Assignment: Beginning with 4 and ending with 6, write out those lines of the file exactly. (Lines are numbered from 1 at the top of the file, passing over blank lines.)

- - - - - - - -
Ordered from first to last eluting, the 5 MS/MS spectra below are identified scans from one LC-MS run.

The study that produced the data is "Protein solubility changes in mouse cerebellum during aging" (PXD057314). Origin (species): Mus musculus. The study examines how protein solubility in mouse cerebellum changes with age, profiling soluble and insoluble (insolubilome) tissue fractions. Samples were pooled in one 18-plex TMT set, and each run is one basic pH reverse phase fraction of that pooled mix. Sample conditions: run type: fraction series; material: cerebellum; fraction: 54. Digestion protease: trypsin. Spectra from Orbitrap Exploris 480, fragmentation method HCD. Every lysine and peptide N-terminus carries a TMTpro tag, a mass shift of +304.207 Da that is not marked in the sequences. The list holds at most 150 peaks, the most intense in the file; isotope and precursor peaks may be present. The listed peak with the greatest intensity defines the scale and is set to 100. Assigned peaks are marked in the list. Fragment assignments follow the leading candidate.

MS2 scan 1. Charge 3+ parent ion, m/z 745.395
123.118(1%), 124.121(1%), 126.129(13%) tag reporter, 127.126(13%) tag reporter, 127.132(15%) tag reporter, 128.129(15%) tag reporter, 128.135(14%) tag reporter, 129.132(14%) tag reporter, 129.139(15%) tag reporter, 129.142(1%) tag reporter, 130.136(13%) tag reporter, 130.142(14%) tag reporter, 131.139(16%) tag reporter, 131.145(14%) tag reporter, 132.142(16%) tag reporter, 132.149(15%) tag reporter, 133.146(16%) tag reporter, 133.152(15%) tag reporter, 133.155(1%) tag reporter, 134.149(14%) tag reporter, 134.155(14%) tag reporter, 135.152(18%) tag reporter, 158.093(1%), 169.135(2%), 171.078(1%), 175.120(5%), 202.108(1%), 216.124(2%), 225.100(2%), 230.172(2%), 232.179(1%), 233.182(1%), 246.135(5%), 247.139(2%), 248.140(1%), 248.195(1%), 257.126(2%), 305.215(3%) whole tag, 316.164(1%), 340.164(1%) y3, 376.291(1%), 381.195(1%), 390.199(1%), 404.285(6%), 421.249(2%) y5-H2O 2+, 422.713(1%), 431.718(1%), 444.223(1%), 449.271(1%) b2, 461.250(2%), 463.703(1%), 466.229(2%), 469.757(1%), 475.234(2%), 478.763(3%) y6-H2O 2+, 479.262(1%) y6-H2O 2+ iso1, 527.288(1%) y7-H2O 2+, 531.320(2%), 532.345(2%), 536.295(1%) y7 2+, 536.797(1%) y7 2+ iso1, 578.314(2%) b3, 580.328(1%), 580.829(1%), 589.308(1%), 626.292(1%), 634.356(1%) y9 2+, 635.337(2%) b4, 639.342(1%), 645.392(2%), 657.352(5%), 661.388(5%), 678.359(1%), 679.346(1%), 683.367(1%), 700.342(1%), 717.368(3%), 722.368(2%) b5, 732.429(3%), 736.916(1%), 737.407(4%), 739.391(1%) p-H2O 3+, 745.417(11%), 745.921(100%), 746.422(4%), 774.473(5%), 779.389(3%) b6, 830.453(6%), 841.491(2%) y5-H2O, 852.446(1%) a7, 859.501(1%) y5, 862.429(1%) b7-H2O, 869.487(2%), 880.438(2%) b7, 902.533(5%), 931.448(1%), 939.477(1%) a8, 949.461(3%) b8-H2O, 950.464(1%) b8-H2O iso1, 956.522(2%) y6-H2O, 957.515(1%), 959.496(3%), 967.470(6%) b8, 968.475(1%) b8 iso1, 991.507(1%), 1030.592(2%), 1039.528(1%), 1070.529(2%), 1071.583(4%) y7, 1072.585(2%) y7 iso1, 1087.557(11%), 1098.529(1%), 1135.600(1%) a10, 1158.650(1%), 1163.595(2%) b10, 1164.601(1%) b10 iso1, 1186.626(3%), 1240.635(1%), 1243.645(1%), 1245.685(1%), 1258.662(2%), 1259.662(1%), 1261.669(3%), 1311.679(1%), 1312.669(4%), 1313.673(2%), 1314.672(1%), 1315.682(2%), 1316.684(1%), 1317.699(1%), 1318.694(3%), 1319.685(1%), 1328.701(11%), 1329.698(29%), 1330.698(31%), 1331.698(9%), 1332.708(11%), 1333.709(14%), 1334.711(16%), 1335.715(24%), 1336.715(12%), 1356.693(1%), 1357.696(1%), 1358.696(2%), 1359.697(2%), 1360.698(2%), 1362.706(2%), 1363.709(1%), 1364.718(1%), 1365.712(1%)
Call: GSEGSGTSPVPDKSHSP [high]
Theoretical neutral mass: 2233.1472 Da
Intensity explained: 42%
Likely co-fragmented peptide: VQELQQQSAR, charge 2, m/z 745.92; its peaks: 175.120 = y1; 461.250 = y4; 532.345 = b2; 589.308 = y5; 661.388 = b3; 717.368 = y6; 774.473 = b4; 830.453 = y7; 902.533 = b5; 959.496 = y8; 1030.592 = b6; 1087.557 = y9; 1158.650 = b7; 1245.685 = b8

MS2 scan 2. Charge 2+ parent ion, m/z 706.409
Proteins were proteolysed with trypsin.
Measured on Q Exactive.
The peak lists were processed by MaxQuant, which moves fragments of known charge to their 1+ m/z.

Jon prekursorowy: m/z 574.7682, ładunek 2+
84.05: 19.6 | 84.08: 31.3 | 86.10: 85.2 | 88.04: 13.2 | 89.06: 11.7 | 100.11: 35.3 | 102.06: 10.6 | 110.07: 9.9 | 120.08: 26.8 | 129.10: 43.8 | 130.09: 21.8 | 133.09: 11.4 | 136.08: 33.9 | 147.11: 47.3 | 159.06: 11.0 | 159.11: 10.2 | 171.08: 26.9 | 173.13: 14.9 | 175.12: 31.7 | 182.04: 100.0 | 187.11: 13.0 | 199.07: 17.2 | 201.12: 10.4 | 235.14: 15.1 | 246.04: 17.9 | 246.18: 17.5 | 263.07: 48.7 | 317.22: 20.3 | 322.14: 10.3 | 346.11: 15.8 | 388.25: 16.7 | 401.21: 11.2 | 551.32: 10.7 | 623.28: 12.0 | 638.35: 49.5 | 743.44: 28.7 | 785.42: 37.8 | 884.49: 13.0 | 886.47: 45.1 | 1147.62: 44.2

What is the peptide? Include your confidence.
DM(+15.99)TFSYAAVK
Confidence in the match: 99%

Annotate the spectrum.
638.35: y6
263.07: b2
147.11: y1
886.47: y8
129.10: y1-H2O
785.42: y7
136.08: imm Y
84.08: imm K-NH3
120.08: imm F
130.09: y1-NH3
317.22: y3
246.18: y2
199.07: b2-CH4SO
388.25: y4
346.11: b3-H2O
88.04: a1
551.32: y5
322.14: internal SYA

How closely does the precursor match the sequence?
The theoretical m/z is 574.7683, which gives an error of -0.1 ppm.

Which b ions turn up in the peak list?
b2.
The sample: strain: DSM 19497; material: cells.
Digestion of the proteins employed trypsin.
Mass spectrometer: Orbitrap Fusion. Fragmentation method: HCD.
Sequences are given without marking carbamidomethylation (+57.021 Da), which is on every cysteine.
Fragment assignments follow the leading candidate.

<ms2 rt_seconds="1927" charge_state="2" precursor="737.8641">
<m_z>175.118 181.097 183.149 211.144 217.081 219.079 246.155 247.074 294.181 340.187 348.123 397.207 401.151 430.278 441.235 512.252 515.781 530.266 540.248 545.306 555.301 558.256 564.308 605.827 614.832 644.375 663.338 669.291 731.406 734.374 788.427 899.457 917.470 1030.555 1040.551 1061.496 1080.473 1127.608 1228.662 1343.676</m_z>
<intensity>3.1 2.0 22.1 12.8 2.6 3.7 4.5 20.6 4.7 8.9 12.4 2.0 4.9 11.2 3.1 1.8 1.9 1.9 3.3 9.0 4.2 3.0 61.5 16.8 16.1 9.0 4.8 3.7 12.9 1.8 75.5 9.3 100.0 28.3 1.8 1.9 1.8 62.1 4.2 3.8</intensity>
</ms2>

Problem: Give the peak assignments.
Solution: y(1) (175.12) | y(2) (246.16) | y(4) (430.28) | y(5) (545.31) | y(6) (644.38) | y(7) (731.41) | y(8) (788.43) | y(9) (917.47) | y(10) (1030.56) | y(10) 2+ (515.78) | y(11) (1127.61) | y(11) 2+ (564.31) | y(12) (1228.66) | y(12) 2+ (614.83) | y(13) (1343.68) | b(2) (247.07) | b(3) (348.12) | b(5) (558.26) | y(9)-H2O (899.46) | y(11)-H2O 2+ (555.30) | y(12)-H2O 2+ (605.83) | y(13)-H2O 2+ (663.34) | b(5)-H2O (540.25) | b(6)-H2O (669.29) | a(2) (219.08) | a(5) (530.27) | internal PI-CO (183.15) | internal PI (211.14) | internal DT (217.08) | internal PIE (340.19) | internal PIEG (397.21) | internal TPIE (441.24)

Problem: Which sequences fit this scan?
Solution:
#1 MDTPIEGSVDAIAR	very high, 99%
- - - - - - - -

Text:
123.118(1%), 124.121(1%), 126.129(13%) tag reporter, 127.126(13%) tag reporter, 127.132(15%) tag reporter, 128.129(15%) tag reporter, 128.135(14%) tag reporter, 129.132(14%) tag reporter, 129.139(15%) tag reporter, 129.142(1%) tag reporter, 130.136(13%) tag reporter, 130.142(14%) tag reporter, 131.139(16%) tag reporter, 131.145(14%) tag reporter, 132.142(16%) tag reporter, 132.149(15%) tag reporter, 133.146(16%) tag reporter, 133.152(15%) tag reporter, 133.155(1%) tag reporter, 134.149(14%) tag reporter, 134.155(14%) tag reporter, 135.152(18%) tag reporter, 158.093(1%), 169.135(2%), 171.078(1%), 175.120(5%), 202.108(1%), 216.124(2%), 225.100(2%), 230.172(2%), 232.179(1%), 233.182(1%), 246.135(5%), 247.139(2%), 248.140(1%), 248.195(1%), 257.126(2%), 305.215(3%) whole tag, 316.164(1%), 340.164(1%) y3, 376.291(1%), 381.195(1%), 390.199(1%), 404.285(6%), 421.249(2%) y5-H2O 2+, 422.713(1%), 431.718(1%), 444.223(1%), 449.271(1%) b2, 461.250(2%), 463.703(1%), 466.229(2%), 469.757(1%), 475.234(2%), 478.763(3%) y6-H2O 2+, 479.262(1%) y6-H2O 2+ iso1, 527.288(1%) y7-H2O 2+, 531.320(2%), 532.345(2%), 536.295(1%) y7 2+, 536.797(1%) y7 2+ iso1, 578.314(2%) b3, 580.328(1%), 580.829(1%), 589.308(1%), 626.292(1%), 634.356(1%) y9 2+, 635.337(2%) b4, 639.342(1%), 645.392(2%), 657.352(5%), 661.388(5%), 678.359(1%), 679.346(1%), 683.367(1%), 700.342(1%), 717.368(3%), 722.368(2%) b5, 732.429(3%), 736.916(1%), 737.407(4%), 739.391(1%) p-H2O 3+, 745.417(11%), 745.921(100%), 746.422(4%), 774.473(5%), 779.389(3%) b6, 830.453(6%), 841.491(2%) y5-H2O, 852.446(1%) a7, 859.501(1%) y5, 862.429(1%) b7-H2O, 869.487(2%), 880.438(2%) b7, 902.533(5%), 931.448(1%), 939.477(1%) a8, 949.461(3%) b8-H2O, 950.464(1%) b8-H2O iso1, 956.522(2%) y6-H2O, 957.515(1%), 959.496(3%), 967.470(6%) b8, 968.475(1%) b8 iso1, 991.507(1%), 1030.592(2%), 1039.528(1%), 1070.529(2%), 1071.583(4%) y7, 1072.585(2%) y7 iso1, 1087.557(11%), 1098.529(1%), 1135.600(1%) a10, 1158.650(1%), 1163.595(2%) b10, 1164.601(1%) b10 iso1, 1186.626(3%), 1240.635(1%), 1243.645(1%), 1245.685(1%), 1258.662(2%), 1259.662(1%), 1261.669(3%), 1311.679(1%), 1312.669(4%), 1313.673(2%), 1314.672(1%), 1315.682(2%), 1316.684(1%), 1317.699(1%), 1318.694(3%), 1319.685(1%), 1328.701(11%), 1329.698(29%), 1330.698(31%), 1331.698(9%), 1332.708(11%), 1333.709(14%), 1334.711(16%), 1335.715(24%), 1336.715(12%), 1356.693(1%), 1357.696(1%), 1358.696(2%), 1359.697(2%), 1360.698(2%), 1362.706(2%), 1363.709(1%), 1364.718(1%), 1365.712(1%)
Call: GSEGSGTSPVPDKSHSP [high]
Theoretical neutral mass: 2233.1472 Da